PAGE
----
Battle of Fort St. George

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Battle of Fort St. George
Part of the American Revolutionary War
FortSaintGeorgeLongIslandByTallmadge.jpg
Sketch by Benjamin Tallmadge of Fort St. George
Date November 23, 1780
Location present-day Mastic Beach, New York
Result American victory
Belligerents
 United States  Great Britain
Commanders and leaders
Benjamin Tallmadge
Strength
80 61
Casualties and losses
1 wounded 7 killed
54 captured
numerous non-combatants also captured

The Battle of Fort St. George (or Fort George) was the culmination of a Continental Army raiding expedition led by Benjamin Tallmadge against a fortified Loyalist outpost and storage depot at the Manor St. George on the south coast of Long Island on November 23, 1780, during the American Revolutionary War. Tallmadge's raid was successful; the garrison was surprised, and many provisions and prisoners were taken.

Raid[edit]

Loyalist refugees from Rhode Island were resettled onto Long Island after the British withdrew their forces from Newport, Rhode Island in 1779. Some of these were established at Manor St. George on the southwestern part of the island (in present-day Mastic Beach, New York).[1] They fortified the property, erecting a stockade 12 feet (3.7 m) high in a roughly triangular shape around the manor house. The stockade was lined with abatis (tree branches with sharpened points facing out) and a deep ditch.[2]

Major Benjamin Tallmadge led a force of about 80 men (drawn from his 2nd Continental Light Dragoons) that crossed Long Island Sound in whaleboats from Fairfield, Connecticut on November 21, 1780, landing at present-day Mt. Sinai. Leaving a guard of 20 men with the boats, the remaining men began to march across Long Island that evening, but bad weather forced them to return to the boats. After the weather improved, Tallmadge again set out on the evening of the 22nd, arriving near the property before dawn on the 23rd.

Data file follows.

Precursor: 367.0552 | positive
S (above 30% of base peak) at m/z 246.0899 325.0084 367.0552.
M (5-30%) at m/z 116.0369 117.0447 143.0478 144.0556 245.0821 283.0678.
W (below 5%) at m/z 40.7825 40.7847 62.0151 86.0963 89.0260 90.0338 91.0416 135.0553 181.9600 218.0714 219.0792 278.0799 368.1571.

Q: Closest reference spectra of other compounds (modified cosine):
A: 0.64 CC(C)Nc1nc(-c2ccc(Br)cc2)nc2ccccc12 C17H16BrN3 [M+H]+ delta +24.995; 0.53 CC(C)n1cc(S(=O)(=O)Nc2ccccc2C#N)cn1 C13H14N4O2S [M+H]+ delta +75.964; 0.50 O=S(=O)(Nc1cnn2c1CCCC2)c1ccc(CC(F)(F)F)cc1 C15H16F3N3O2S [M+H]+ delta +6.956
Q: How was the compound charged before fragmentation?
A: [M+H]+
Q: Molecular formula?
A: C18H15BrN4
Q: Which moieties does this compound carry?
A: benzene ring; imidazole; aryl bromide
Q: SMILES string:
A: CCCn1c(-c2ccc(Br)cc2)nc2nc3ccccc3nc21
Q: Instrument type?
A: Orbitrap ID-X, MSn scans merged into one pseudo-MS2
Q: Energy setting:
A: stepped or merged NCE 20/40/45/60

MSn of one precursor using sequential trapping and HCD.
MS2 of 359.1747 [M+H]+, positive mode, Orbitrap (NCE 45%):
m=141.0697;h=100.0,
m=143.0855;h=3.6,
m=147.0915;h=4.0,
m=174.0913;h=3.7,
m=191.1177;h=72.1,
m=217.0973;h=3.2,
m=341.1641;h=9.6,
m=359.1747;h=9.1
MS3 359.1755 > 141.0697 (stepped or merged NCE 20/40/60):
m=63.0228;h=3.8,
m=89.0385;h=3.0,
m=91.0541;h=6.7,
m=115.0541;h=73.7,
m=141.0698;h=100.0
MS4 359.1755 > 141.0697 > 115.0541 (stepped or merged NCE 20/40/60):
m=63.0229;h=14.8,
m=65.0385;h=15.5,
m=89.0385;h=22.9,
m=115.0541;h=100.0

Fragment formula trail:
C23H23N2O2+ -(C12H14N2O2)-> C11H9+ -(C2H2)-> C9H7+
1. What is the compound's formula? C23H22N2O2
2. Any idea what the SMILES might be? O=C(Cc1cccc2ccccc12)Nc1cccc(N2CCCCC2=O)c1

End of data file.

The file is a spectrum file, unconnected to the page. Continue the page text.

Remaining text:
Ordering his men to leave their muskets unloaded and with bayonets fixed, Tallmadge divided his force into three, with each unit to attack one of the stockade's sides. Tallmadge's party was not spotted in the early dawn light until it was within 40 yards (37 m) of the stockade, and a sentry fired his weapon to raise the alarm. At this point Tallmadge's men rushed the stockade. Tallmadge's unit cut its way through the stockade while the other two units scaled the wall. According to Tallmadge's report the surprise was sufficient: the main house was surrounded and surrendered "in less than ten minutes".[2] However, some of the Loyalist garrison managed to reach a fortified house that formed part of the stockade. These men surrendered after a brief firefight.[2]

Aftermath[edit]

Tallmadge's force destroyed stores and took captive not just the armed defenders but a number of non-combatants as well. These were then marched across the island, and taken on Tallmadge's boats across to Fairfield. Tallmadge reported that only one of his men was wounded. Of the enemy he claimed that seven were killed and 54 wounded.[2]

Participating in the battle was Sgt. Elijah Churchill who would be awarded the first Badge of Military Merit, predecessor to the Purple Heart.[3]

The route Tallmadge used to cross the island is now known as the Tallmadge Trail. The Smith Estate and its 127 acres (51 ha) grounds are now a museum and public park operated by the city of Brookhaven.

Notes[edit]

  1. ^ Ward, p. 623
  2. ^ a b c d Ward, p. 624
  3. ^ History Of The Purple Heart Recipients

References[edit]